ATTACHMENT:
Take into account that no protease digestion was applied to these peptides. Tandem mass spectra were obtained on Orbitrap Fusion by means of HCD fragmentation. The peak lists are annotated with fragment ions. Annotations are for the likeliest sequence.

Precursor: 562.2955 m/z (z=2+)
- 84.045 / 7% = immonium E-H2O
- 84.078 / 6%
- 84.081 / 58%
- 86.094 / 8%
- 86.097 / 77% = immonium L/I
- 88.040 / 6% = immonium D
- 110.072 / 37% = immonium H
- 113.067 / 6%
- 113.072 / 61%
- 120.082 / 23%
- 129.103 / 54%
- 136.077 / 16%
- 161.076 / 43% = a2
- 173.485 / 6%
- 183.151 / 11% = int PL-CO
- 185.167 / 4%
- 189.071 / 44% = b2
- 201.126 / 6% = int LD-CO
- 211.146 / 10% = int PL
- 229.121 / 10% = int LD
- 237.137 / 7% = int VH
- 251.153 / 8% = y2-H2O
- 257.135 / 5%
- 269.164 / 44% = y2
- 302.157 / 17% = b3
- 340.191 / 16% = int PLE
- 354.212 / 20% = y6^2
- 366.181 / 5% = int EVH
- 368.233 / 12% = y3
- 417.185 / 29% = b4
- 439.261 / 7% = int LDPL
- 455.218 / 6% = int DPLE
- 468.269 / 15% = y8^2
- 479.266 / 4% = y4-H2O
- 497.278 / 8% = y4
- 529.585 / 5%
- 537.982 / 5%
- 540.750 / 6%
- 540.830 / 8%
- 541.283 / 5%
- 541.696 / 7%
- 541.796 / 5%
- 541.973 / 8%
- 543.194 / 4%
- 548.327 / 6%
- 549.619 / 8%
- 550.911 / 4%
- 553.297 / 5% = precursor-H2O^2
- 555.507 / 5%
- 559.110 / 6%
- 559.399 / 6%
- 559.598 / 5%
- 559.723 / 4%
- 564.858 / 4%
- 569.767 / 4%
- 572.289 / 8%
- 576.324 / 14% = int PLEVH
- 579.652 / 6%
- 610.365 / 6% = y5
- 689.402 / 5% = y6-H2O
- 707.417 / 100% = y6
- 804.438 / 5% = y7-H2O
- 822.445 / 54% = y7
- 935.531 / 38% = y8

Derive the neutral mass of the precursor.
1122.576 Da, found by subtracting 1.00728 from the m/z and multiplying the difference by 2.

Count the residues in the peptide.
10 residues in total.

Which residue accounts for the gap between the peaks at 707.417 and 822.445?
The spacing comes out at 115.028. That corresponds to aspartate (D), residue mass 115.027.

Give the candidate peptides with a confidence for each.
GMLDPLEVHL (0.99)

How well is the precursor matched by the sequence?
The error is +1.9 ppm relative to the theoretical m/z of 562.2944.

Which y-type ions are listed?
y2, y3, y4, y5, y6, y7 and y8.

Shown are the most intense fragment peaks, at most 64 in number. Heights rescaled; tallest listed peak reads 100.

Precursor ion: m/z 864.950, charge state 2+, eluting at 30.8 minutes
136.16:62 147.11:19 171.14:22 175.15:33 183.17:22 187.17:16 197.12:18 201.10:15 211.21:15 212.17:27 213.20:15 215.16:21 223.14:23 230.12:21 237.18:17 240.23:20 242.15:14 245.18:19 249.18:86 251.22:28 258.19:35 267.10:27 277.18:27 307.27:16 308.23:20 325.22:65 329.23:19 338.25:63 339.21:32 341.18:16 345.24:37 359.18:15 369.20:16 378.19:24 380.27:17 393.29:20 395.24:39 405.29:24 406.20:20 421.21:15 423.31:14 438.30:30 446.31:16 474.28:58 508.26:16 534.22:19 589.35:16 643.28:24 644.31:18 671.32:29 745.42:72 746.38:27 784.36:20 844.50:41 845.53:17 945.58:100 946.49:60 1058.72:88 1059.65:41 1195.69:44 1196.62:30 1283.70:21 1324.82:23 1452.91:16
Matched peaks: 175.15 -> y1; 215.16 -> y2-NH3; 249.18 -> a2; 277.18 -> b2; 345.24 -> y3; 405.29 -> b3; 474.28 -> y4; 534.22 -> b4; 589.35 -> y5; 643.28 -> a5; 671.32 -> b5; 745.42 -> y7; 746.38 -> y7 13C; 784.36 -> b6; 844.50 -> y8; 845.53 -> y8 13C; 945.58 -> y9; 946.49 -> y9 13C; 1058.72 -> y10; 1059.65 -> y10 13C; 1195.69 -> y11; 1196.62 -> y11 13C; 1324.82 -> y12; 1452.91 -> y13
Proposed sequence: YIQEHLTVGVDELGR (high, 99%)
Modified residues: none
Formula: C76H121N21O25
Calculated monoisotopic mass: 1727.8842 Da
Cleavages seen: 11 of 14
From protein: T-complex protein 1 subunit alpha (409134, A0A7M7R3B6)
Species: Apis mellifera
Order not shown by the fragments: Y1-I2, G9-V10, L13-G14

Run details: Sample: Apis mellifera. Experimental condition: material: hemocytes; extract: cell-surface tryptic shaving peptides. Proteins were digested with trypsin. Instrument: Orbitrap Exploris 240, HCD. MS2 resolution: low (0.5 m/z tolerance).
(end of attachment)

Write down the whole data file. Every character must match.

Take into account that no protease digestion was applied to these peptides. Tandem mass spectra were obtained on Orbitrap Fusion by means of HCD fragmentation. The peak lists are annotated with fragment ions. Annotations are for the likeliest sequence.

Precursor: 562.2955 m/z (z=2+)
- 84.045 / 7% = immonium E-H2O
- 84.078 / 6%
- 84.081 / 58%
- 86.094 / 8%
- 86.097 / 77% = immonium L/I
- 88.040 / 6% = immonium D
- 110.072 / 37% = immonium H
- 113.067 / 6%
- 113.072 / 61%
- 120.082 / 23%
- 129.103 / 54%
- 136.077 / 16%
- 161.076 / 43% = a2
- 173.485 / 6%
- 183.151 / 11% = int PL-CO
- 185.167 / 4%
- 189.071 / 44% = b2
- 201.126 / 6% = int LD-CO
- 211.146 / 10% = int PL
- 229.121 / 10% = int LD
- 237.137 / 7% = int VH
- 251.153 / 8% = y2-H2O
- 257.135 / 5%
- 269.164 / 44% = y2
- 302.157 / 17% = b3
- 340.191 / 16% = int PLE
- 354.212 / 20% = y6^2
- 366.181 / 5% = int EVH
- 368.233 / 12% = y3
- 417.185 / 29% = b4
- 439.261 / 7% = int LDPL
- 455.218 / 6% = int DPLE
- 468.269 / 15% = y8^2
- 479.266 / 4% = y4-H2O
- 497.278 / 8% = y4
- 529.585 / 5%
- 537.982 / 5%
- 540.750 / 6%
- 540.830 / 8%
- 541.283 / 5%
- 541.696 / 7%
- 541.796 / 5%
- 541.973 / 8%
- 543.194 / 4%
- 548.327 / 6%
- 549.619 / 8%
- 550.911 / 4%
- 553.297 / 5% = precursor-H2O^2
- 555.507 / 5%
- 559.110 / 6%
- 559.399 / 6%
- 559.598 / 5%
- 559.723 / 4%
- 564.858 / 4%
- 569.767 / 4%
- 572.289 / 8%
- 576.324 / 14% = int PLEVH
- 579.652 / 6%
- 610.365 / 6% = y5
- 689.402 / 5% = y6-H2O
- 707.417 / 100% = y6
- 804.438 / 5% = y7-H2O
- 822.445 / 54% = y7
- 935.531 / 38% = y8

Derive the neutral mass of the precursor.
1122.576 Da, found by subtracting 1.00728 from the m/z and multiplying the difference by 2.

Count the residues in the peptide.
10 residues in total.

Which residue accounts for the gap between the peaks at 707.417 and 822.445?
The spacing comes out at 115.028. That corresponds to aspartate (D), residue mass 115.027.

Give the candidate peptides with a confidence for each.
GMLDPLEVHL (0.99)

How well is the precursor matched by the sequence?
The error is +1.9 ppm relative to the theoretical m/z of 562.2944.

Which y-type ions are listed?
y2, y3, y4, y5, y6, y7 and y8.

Shown are the most intense fragment peaks, at most 64 in number. Heights rescaled; tallest listed peak reads 100.

Precursor ion: m/z 864.950, charge state 2+, eluting at 30.8 minutes
136.16:62 147.11:19 171.14:22 175.15:33 183.17:22 187.17:16 197.12:18 201.10:15 211.21:15 212.17:27 213.20:15 215.16:21 223.14:23 230.12:21 237.18:17 240.23:20 242.15:14 245.18:19 249.18:86 251.22:28 258.19:35 267.10:27 277.18:27 307.27:16 308.23:20 325.22:65 329.23:19 338.25:63 339.21:32 341.18:16 345.24:37 359.18:15 369.20:16 378.19:24 380.27:17 393.29:20 395.24:39 405.29:24 406.20:20 421.21:15 423.31:14 438.30:30 446.31:16 474.28:58 508.26:16 534.22:19 589.35:16 643.28:24 644.31:18 671.32:29 745.42:72 746.38:27 784.36:20 844.50:41 845.53:17 945.58:100 946.49:60 1058.72:88 1059.65:41 1195.69:44 1196.62:30 1283.70:21 1324.82:23 1452.91:16
Matched peaks: 175.15 -> y1; 215.16 -> y2-NH3; 249.18 -> a2; 277.18 -> b2; 345.24 -> y3; 405.29 -> b3; 474.28 -> y4; 534.22 -> b4; 589.35 -> y5; 643.28 -> a5; 671.32 -> b5; 745.42 -> y7; 746.38 -> y7 13C; 784.36 -> b6; 844.50 -> y8; 845.53 -> y8 13C; 945.58 -> y9; 946.49 -> y9 13C; 1058.72 -> y10; 1059.65 -> y10 13C; 1195.69 -> y11; 1196.62 -> y11 13C; 1324.82 -> y12; 1452.91 -> y13
Proposed sequence: YIQEHLTVGVDELGR (high, 99%)
Modified residues: none
Formula: C76H121N21O25
Calculated monoisotopic mass: 1727.8842 Da
Cleavages seen: 11 of 14
From protein: T-complex protein 1 subunit alpha (409134, A0A7M7R3B6)
Species: Apis mellifera
Order not shown by the fragments: Y1-I2, G9-V10, L13-G14

Run details: Sample: Apis mellifera. Experimental condition: material: hemocytes; extract: cell-surface tryptic shaving peptides. Proteins were digested with trypsin. Instrument: Orbitrap Exploris 240, HCD. MS2 resolution: low (0.5 m/z tolerance).